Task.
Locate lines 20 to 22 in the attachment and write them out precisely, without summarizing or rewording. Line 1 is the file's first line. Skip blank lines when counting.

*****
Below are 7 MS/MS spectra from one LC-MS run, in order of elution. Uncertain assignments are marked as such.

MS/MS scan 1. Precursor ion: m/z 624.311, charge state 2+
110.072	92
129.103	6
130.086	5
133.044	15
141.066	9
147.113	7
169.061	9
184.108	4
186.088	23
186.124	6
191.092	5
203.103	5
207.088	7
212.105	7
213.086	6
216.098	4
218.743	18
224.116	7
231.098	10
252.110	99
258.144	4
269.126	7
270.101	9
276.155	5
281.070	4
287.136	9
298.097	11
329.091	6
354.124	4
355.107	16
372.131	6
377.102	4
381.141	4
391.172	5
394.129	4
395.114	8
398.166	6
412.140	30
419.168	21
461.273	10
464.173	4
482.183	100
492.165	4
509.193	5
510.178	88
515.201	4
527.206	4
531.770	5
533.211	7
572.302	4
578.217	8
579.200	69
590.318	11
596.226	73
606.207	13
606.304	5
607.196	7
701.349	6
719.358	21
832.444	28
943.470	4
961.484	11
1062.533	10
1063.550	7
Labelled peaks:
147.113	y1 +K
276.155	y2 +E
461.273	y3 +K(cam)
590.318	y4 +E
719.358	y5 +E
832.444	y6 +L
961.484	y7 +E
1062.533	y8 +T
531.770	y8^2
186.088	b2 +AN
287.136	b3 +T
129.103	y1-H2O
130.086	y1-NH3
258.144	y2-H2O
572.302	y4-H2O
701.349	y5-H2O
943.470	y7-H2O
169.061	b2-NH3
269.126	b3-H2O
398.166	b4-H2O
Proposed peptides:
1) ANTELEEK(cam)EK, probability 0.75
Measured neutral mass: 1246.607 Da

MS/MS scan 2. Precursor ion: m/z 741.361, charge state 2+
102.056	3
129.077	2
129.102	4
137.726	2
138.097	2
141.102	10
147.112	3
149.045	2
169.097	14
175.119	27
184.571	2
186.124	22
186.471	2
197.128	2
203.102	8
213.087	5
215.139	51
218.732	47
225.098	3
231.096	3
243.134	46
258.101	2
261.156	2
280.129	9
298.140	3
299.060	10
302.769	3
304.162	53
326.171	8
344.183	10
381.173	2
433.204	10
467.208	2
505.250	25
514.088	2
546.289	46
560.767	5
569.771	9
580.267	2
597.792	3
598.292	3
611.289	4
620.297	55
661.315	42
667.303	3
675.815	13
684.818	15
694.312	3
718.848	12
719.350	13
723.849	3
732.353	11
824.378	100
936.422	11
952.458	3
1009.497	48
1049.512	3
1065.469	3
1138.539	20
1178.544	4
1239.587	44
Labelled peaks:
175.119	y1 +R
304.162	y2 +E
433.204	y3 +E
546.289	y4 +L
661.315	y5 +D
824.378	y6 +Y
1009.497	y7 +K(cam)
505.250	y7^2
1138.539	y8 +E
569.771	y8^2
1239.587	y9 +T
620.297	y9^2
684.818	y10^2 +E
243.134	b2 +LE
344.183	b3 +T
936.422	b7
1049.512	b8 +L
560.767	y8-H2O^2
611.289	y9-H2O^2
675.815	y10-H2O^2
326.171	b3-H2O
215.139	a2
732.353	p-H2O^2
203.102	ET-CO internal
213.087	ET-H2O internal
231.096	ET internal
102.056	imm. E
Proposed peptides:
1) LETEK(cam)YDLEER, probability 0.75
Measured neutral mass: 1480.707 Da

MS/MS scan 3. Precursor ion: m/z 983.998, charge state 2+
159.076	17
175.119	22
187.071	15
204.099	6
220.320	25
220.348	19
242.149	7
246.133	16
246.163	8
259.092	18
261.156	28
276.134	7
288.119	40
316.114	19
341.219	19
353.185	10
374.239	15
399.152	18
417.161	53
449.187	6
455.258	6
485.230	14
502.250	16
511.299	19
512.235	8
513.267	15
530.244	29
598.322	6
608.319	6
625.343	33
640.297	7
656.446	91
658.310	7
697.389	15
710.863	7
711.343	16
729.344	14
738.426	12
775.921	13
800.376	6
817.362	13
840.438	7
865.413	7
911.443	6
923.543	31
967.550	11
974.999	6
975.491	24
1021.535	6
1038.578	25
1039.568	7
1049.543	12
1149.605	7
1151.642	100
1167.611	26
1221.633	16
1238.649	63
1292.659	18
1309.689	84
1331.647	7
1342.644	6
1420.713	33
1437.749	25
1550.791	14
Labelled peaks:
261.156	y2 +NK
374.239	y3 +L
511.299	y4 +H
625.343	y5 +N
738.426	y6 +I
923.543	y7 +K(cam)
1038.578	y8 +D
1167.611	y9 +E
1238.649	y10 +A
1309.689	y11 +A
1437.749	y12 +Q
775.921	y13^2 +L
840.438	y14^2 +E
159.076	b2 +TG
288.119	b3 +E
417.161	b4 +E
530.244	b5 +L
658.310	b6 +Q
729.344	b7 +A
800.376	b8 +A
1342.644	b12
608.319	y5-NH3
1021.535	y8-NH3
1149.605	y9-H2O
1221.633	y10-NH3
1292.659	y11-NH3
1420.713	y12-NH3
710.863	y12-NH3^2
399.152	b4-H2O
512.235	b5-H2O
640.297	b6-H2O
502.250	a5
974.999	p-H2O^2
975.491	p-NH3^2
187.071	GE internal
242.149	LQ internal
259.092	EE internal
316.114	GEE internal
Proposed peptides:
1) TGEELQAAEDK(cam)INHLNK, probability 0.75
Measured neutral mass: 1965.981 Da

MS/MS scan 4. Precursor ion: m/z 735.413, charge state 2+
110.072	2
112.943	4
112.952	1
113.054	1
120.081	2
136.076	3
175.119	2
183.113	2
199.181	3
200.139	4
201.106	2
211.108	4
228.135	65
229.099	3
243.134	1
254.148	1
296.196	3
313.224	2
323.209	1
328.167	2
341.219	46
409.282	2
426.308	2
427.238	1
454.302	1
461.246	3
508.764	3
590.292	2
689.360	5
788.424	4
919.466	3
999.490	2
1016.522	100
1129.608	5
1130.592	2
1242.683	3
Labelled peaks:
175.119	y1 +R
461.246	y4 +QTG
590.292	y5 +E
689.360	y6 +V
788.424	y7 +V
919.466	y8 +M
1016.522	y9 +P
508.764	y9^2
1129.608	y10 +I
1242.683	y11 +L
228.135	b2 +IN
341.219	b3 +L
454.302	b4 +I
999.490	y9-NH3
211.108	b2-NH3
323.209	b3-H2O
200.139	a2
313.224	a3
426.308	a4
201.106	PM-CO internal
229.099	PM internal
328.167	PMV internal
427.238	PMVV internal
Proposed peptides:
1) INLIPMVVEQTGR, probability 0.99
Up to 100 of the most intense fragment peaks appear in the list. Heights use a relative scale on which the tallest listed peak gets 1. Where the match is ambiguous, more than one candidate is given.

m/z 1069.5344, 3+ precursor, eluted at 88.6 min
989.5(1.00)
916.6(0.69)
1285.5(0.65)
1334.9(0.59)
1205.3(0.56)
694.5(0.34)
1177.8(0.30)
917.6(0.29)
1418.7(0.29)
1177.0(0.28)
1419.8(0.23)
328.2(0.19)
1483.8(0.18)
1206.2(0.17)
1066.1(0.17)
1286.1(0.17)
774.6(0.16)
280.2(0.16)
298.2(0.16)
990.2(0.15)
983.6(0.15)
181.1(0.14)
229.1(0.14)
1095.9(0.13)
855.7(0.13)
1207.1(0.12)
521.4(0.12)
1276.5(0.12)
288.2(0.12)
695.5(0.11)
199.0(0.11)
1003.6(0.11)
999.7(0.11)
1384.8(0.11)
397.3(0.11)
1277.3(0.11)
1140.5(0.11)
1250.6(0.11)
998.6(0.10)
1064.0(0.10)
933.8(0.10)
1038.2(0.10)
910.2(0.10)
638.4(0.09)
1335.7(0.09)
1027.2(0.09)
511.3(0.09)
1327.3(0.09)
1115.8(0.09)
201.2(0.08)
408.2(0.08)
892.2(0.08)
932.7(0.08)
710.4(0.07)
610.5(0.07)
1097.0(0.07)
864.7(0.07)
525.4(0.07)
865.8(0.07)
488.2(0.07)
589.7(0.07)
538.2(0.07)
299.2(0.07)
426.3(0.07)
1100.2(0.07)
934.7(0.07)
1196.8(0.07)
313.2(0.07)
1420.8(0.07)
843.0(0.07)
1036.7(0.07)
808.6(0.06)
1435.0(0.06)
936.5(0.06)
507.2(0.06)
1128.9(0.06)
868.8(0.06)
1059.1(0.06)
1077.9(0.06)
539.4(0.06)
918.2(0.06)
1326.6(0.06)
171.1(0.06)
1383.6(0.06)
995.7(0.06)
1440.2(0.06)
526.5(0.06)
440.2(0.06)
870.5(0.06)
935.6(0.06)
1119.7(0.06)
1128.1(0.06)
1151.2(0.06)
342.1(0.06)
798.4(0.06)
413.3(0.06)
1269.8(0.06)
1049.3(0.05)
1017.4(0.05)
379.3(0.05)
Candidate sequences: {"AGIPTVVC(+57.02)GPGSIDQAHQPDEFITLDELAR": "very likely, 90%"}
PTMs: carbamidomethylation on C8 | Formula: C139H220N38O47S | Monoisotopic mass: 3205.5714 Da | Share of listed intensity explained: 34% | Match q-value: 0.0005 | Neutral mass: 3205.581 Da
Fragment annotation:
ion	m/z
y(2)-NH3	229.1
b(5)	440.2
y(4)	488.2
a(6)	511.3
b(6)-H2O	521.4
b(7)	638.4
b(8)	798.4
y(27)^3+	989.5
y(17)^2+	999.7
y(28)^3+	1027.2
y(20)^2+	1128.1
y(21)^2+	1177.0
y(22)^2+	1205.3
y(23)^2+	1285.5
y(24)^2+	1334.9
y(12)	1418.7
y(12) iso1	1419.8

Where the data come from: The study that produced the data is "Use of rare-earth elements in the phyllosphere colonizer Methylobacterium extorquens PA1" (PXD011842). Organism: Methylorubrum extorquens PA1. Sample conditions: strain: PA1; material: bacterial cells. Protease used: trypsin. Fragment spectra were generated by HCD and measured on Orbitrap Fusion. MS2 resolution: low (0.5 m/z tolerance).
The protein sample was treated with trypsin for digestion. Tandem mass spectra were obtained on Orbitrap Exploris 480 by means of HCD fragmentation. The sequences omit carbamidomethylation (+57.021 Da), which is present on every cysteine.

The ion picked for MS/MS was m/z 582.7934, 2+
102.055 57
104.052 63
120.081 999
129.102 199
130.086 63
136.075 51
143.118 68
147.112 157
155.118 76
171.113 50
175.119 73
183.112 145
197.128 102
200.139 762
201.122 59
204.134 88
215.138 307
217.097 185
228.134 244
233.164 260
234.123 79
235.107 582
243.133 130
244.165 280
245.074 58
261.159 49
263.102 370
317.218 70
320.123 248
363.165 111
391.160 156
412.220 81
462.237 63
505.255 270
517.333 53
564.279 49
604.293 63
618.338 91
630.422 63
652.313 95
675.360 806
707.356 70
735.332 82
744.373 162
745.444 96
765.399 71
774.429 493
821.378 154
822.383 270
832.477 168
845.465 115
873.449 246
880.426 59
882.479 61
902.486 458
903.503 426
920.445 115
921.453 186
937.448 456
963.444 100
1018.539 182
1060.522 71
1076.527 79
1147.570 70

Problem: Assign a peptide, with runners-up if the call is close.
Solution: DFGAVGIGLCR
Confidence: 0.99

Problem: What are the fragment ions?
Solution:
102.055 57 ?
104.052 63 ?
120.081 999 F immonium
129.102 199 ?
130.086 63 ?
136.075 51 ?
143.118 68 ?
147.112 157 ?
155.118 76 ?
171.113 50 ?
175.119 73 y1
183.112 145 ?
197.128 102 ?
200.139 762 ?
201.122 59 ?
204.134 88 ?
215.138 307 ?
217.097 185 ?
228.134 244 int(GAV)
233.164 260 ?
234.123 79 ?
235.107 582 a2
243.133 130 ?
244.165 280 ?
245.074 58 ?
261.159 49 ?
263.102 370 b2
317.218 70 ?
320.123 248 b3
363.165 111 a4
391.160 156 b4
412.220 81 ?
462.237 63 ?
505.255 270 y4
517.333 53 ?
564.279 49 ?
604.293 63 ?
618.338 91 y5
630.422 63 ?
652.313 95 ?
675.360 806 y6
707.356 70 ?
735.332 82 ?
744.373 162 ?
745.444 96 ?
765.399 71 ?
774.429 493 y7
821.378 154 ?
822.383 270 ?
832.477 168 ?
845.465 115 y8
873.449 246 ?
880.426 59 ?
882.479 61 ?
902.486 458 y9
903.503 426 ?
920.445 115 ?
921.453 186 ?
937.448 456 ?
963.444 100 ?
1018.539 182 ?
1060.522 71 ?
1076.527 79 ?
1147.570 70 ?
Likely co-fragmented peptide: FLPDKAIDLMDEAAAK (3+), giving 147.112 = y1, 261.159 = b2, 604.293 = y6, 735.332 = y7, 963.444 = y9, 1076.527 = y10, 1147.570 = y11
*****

224.116	7
231.098	10
252.110	99